What the Union budget can do to re-energize India’s stagnant exports

When finance minister Nirmala Sitharaman presented her first budget on 5 July last year, one crucial word was missing from her 20,189-word speech: Exports. This led to talk of a probable turf war between the finance ministry and the commerce ministry.

That was expected to change when Sitharaman announced a new scheme called Remission of Duties or Taxes On Export Product (RoDTEP) in September. The scheme, compliant with World Trade Organization (WTO) rules, was supposed to replace Merchandise Exports from India Scheme (MEIS) which the US had challenged in the WTO. However, exporters are receiving neither MEIS nor RoDTEP benefits for the last five months, at a time exports are contracting month after month beginning August.
“It’s a tough time for exporters, particularly for the small ones who have faced a liquidity crunch. Trade and industry is not aware what transpired between the two agencies. I expect the notifications to come this week. Hopefully, now the things are likely to settle down and the pending dues need to be released as early as possible,” Ajay Sahai, director general and chief executive officer of Federation of Indian Exports Organisation said.
On paper, the MEIS is valid till 31 March except for apparel and made-ups sectors which has got its own interim scheme without incentives. RoDTEP has not been rolled out so far as the cabinet has not approved it even after five months of its announcement.
Click here to see enlarged version of the graphic
Graphic: Paras Jain/Mint

$300 billion conundrum
Once growing at over 20%, powering India’s robust economic growth, India’s exports have been stuck at around $300 billion for the last one decade, driven by loss of export competitiveness and volatility in global markets. Indian industry has often played safe, content with the domestic demand and unwilling to upgrade technology or standards to match global levels. In labour-intensive sectors like textiles where India had an edge due to cheap labour, Bangladesh has outsmarted India, thanks to the sticky labour laws of the latter.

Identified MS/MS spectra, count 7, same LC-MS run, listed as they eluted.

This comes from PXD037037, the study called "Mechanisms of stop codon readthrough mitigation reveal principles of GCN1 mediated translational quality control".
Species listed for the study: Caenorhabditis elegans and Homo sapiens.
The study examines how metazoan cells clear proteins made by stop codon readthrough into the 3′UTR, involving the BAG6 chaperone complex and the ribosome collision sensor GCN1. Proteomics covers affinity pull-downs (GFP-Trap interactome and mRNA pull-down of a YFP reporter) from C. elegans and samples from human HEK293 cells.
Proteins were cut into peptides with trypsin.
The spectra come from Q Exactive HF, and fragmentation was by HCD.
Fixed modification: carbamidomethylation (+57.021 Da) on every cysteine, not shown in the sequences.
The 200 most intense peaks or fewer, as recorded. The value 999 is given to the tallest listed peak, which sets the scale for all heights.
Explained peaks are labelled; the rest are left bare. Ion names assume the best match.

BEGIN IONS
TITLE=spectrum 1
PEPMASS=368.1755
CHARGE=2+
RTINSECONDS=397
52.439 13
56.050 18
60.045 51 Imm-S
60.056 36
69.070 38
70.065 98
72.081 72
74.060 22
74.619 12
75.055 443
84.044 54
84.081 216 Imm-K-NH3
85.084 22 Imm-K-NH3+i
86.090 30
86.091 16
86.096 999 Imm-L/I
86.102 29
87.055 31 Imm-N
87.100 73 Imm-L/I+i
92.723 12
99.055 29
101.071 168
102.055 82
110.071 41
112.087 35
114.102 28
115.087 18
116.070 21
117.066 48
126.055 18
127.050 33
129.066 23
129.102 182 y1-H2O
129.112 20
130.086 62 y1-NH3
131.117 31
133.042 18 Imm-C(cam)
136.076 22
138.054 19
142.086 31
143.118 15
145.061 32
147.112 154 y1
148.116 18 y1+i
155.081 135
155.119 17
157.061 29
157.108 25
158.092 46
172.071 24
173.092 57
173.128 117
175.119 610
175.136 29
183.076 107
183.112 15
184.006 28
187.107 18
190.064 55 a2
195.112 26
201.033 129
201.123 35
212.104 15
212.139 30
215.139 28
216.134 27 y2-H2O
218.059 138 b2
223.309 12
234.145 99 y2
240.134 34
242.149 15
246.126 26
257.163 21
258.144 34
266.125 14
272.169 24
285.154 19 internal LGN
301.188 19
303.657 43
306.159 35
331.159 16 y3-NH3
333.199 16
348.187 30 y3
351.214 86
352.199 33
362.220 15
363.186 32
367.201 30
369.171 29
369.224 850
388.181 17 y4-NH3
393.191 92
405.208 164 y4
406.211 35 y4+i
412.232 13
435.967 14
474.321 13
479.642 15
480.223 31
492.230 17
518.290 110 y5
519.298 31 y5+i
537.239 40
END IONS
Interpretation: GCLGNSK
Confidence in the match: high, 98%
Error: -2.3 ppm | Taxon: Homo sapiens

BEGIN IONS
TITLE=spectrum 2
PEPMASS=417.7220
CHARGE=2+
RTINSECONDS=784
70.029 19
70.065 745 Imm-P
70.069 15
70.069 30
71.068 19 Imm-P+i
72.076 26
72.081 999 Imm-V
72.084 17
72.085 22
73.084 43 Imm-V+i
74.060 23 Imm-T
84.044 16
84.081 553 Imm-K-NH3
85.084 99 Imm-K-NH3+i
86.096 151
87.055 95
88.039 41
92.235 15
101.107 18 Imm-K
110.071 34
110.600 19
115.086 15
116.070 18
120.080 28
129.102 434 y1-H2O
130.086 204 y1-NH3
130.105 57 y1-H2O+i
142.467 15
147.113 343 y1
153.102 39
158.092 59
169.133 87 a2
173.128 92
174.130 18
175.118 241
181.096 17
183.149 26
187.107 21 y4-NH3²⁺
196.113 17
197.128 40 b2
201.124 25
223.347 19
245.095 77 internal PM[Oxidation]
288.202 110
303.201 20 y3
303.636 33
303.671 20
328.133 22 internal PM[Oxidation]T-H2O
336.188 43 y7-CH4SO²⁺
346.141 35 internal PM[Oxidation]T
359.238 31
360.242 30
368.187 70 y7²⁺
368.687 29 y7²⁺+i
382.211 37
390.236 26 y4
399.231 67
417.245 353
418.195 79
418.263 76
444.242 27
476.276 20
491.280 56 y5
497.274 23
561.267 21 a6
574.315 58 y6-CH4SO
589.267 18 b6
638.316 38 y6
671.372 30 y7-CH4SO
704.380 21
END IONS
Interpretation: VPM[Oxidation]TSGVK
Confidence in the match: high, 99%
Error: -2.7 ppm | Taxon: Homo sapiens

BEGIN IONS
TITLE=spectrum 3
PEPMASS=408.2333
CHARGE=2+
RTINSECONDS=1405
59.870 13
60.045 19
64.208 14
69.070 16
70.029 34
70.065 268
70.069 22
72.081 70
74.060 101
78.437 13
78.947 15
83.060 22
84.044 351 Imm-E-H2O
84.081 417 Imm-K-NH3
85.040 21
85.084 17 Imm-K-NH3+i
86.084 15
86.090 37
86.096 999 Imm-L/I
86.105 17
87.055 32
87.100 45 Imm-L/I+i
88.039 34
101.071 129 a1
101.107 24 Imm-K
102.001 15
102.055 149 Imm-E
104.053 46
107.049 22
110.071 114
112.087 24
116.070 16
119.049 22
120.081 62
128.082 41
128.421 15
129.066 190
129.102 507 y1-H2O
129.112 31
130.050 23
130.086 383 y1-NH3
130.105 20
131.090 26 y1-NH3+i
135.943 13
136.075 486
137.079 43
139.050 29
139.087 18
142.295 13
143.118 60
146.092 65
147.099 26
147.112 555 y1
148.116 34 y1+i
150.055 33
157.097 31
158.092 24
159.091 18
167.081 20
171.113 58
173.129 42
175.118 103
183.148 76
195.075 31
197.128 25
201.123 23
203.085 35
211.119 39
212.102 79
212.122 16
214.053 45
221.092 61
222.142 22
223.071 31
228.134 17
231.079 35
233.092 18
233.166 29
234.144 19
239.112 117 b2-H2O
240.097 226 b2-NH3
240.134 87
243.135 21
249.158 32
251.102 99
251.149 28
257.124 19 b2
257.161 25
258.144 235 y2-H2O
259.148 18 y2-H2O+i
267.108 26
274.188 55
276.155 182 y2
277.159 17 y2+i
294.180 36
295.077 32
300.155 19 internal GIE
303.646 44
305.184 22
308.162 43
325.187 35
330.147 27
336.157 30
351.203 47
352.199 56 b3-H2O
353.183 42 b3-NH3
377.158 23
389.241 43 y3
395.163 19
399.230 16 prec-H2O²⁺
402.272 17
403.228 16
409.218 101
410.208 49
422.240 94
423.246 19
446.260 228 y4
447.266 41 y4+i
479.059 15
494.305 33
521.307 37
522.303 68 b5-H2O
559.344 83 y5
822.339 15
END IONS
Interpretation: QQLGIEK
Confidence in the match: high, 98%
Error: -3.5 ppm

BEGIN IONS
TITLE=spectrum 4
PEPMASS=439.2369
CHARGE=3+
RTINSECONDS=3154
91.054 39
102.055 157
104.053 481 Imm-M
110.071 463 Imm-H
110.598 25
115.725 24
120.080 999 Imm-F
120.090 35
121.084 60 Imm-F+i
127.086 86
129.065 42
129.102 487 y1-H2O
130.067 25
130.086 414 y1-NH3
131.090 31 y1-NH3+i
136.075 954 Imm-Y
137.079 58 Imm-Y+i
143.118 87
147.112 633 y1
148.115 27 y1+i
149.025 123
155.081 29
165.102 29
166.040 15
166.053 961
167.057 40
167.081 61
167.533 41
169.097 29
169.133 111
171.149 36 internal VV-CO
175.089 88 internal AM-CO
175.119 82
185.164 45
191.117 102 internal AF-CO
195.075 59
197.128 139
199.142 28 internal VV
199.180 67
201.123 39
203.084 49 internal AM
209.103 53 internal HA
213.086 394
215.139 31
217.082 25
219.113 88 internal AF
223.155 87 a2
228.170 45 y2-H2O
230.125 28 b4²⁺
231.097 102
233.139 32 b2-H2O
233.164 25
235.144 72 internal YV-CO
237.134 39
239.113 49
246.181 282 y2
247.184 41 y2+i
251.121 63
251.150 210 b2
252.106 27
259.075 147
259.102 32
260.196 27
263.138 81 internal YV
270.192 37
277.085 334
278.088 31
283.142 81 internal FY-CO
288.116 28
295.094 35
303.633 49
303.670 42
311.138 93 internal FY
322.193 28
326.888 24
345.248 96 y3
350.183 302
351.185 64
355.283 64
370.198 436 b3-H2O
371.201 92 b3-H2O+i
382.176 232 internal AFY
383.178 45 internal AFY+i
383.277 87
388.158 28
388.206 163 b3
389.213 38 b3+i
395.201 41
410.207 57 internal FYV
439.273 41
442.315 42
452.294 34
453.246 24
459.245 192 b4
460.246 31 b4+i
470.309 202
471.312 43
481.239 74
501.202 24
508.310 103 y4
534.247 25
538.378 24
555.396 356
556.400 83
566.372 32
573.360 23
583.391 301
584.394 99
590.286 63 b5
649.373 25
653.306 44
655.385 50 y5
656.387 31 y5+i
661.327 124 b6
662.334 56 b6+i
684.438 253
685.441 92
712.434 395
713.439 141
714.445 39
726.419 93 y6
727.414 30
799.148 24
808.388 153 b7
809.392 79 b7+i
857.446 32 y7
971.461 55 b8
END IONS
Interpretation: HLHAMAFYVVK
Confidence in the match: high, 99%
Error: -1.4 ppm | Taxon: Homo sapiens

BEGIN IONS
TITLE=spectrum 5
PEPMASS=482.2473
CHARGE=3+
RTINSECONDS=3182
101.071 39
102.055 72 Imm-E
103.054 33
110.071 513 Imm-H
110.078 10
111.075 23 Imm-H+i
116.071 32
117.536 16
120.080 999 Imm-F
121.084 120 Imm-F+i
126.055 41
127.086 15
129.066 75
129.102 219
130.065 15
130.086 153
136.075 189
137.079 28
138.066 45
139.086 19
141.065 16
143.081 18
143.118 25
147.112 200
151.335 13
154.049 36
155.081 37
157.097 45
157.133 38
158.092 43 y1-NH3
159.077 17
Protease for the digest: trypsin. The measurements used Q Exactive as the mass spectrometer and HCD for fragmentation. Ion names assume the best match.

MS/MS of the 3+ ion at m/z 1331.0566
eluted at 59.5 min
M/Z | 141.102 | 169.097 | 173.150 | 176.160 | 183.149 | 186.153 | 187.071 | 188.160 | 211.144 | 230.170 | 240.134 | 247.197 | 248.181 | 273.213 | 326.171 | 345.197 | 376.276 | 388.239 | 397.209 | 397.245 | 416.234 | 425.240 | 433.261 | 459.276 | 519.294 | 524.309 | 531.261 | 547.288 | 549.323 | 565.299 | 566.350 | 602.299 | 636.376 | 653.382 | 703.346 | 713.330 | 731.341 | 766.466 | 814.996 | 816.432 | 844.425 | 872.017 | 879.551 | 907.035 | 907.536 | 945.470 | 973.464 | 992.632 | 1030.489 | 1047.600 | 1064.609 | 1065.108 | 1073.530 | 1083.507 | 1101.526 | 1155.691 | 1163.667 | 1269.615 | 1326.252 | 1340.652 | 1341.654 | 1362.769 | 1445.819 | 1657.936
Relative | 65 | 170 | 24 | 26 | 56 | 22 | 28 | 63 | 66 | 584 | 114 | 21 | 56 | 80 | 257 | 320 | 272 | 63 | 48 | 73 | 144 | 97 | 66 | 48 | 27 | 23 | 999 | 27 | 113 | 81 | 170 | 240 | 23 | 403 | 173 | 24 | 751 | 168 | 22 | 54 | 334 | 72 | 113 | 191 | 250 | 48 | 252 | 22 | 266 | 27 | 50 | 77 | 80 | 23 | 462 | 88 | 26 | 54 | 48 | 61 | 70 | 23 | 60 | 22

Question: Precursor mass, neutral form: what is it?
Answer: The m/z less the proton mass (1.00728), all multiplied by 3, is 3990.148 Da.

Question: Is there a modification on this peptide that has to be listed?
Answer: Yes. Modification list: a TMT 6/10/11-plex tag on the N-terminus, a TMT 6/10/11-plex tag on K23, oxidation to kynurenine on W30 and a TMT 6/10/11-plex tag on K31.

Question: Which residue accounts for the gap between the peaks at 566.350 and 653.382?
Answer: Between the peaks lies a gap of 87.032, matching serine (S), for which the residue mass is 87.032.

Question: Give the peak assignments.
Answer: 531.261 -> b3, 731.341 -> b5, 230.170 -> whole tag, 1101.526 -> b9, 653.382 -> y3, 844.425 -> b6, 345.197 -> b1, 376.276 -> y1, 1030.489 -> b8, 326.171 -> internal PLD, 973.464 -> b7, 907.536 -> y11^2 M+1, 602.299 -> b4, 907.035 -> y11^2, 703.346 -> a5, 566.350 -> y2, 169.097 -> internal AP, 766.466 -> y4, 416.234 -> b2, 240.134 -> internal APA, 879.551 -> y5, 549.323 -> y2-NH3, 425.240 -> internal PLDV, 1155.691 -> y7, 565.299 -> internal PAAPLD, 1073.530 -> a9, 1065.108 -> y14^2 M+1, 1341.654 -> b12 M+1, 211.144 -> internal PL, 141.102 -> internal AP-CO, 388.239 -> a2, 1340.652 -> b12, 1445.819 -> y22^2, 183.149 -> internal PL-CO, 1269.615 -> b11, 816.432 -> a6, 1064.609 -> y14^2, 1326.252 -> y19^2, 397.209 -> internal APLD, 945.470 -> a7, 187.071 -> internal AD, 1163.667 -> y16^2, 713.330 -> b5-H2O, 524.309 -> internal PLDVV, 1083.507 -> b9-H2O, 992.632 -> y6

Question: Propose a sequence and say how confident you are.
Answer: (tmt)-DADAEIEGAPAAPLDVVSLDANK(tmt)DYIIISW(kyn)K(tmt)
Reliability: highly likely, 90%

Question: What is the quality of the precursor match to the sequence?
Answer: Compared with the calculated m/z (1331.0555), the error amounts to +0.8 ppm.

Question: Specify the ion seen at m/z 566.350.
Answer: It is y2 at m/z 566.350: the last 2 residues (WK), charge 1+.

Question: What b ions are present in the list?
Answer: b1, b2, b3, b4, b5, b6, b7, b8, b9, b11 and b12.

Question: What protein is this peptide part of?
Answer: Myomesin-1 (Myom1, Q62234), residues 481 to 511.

Steve Felder, managing director, Maersk, South Asia, said faster adoption of technology to digitize trade operations will need enough budget allocations in order to increase productivity and lower the cost of logistics by reducing or eliminating costs added by middlemen. “There is a need to further sharpen our focus on infrastructure that would pertain to port infrastructure, hinterland connectivity, warehousing to be really competitive as well as policies and regulations that would help boost infrastructure development in these areas,” he added.
Pushkar Mukewar, co-founder and co-CEO, Drip Capital said with the new Foreign Trade Policy (FTP) around the corner, expectations are that the budget will allocate appropriate funds and resources for its implementation and pave a way for boosting exports from the country. “We expect certain policy interventions to energize the export sector, overcome anticipated flat growth, ease liquidity problems, and resolve persistent problems faced by small and medium-sized enterprises (SMEs) in the sector,” he added.
Do No Harm
Faced with the falling fortunes of Indian exporters and rising imports, especially from its northern neighbour China, India has increasingly turned to import substitution by curbing what it calls non-essential imports.
The commerce ministry now wishes to expand its scope further. It has asked the finance ministry to impose a border adjustment tax in the budget on certain imported goods to make up for non-refundable internal taxes like electricity duty, duties on fuel, clean energy cess, etc for exporters.
It has also proposed to put curbs on 200 non-essential items such as toys, furniture, plastic products and sports items. Trade minister Piyush Goyal has even threatened to restrict imports of around 3,000 uncategorized “others” items worth $140 billion in India’s import basket.
A commerce ministry official on condition of anonymity said the move is foolish. “It’s not like we don’t know what we import through the ‘others’ category. Suppose, five varieties of biscuits have been identified. When a new variety of biscuit is imported, then it is put in ‘others’ category. We know it is a biscuit, we only don’t know the variety,” he explained.
Biswajit Dhar, professor of economics at the Jawaharlal Nehru University, said these are extremely wrong signals that India is sending to the international community. “What the US president Donald Trump is doing, whether one likes it or not, he is giving justifications. Here you are putting a tax without even consultations. And these measures will do nothing to promote exports nor will they help the Indian economy,” he added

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